The Kenya Forum | Who owns and runs Infotrak, the opinion polling company? - The Kenya Forum

January 17, 2013


Who owns and runs Infotrak, the opinion polling company? Kenya Forum readers responses to latest results prompted question.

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Who owns and runs Infotrak, the opinion polling company?

Who owns and runs Infotrak, the opinion polling company?

What a cynical bunch some of you Kenya Forum readers are!

There has been some criticism of the latest opinion poll published by Infotrak Research & Consulting, the results of which suggested that Raila Odinga and his running mate Kalonzo Musyoka have 51 per cent support from voters (see Kenya Forum posting, January 14, ‘Latest Opinion Poll Survey: Raila Odinga And CORD Could Win In First Round’).

Some people have challenged the nature of the poll and its findings but then those coming second or lower in such surveys tend to debunk poll findings. Others have alleged that Infotrak might be biased in favour of Raila Odinga. Surely not?

A Kenya Forum reader sent us the following information which we believe to be correct…



  • ‘Informal founder’ & Group CEO: Angela Ambitho
  • General Manager: Tobias Odhiambo
  • Operations Manager: Julius Ochieng
  • Co-Owner: Jerry Okungu
  • Senior Editor: Clinton Ojiambo
  • Head of Communications: Janet Oyongo
  • Senior Researcher: Adams Oloo
  • Administrator: Philip Odhiambo
  • Chief Accountant: James Opiyo
  • Driver: Fidel Onyango
  • Messenger: Harriet Oguda

Is there a common denominator? Kenyan readers will understand…


For what it is worth the Kenya Forum actually thinks the methodology and results of the Infotrak poll stand up to scrutiny but when it comes to the company’s recruitment policy equal opportunity employment it is not!


The Kenya Forum would however, like to know the answer to one or two questions. Angela Ambitho is listed as the ‘Informal founder’ & Group CEO of Infortrak Research & Consulting and Jerry Okungu as a ‘Co-Owner’. Who then is the ‘formal’ owner? And who is or are the other co-owner or owners?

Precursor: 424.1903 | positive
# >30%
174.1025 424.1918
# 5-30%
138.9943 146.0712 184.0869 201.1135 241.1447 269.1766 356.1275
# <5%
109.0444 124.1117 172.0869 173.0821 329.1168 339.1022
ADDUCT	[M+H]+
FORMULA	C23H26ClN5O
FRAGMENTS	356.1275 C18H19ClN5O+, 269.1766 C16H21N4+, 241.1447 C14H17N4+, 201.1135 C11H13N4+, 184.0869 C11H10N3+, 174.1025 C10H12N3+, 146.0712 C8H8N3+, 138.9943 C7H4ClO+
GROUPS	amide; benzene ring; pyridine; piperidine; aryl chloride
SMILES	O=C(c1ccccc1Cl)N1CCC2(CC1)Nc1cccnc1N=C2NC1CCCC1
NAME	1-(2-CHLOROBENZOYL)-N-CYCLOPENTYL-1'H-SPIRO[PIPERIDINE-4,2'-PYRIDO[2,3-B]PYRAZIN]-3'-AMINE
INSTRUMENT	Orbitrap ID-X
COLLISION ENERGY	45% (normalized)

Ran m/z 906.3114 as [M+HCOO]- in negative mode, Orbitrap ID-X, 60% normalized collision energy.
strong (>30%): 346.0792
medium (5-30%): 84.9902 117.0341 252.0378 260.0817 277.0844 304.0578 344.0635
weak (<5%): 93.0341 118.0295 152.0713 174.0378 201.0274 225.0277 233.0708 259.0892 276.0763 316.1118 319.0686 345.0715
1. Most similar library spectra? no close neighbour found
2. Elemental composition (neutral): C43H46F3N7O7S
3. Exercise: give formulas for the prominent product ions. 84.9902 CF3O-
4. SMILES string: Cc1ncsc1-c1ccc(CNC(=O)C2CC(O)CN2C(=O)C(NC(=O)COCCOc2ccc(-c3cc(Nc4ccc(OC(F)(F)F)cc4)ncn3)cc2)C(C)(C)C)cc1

UPDATE, January 21, 2013

The Kenya Forum received these thoughts from a US political scientist regarding this posting and the report Latest Opinion Poll Survey Results’ published on January 14,which we now pass on to our readers.

In its most recent poll on the Presidential election in Kenya, Infotrak found that Raila Odinga had a substantial lead over Uhuru Kenyatta. This advantage, 51% to just less than 40%, was of course, front page news. Obviously the Odinga camp was very cheered by this result, whilst the Kenyatta side minimized its importance, suggesting it could have been a rogue poll, or just badly done.

Some criticized the poll on the basis that no information was presented on a number of items and that the lack of information about refusals (those who refused to answer) and the way they were handled was troubling. This is a good point.

It would be useful to enquire further about how professionally this poll was done and learn something about that by going past what the newspapers reported and checking the Infotrak page for further details. Then we can compare the information that we find against what we would hope to know about the manner in which a proper poll is conducted.

To begin with, we must remember that taking a very precise poll in Kenya is a real challenge. The population is growing rapidly, making the generation of a proper sampling frame a difficult thing indeed. A mobile population is also a problem.

That said, there are some aspects of the lack of disclosure that are troubling, beyond the question of non-responders.

One thing that would be useful to know is more about the demographics of the poll. Infotrak gives us only rural/urban and education demographics. It would really be useful to know the gender proportions and something about income levels, since we know from 2007 that these factors were important, and they would reflect on the representativeness of the sample in any case.

Readers should be aware that pollsters report a margin of error for their polls, a factor that indicates how likely the poll is to be a rogue one. Much of this has to do with the polling frame (in this case people who claim to be registered voters), but it also it affected by the representativeness of the poll, i.e., the extent to which it reflects the composition of the population being polled.

Since we have official statistics to compare the poll composition with the actual national and regional populations distributions, it would be very useful to see these reported by Infortrak. They have them but we don’t see them. It is easy to be suspicious about the representativeness of the poll as a result.

And as a final note, the more lopsided a poll, the less confidence one can have in the result. As a rule a poll with as large a gap as this one would be unlikely to have a margin of error as small as the one reported. In other words, the advice here is “caveat emptor”!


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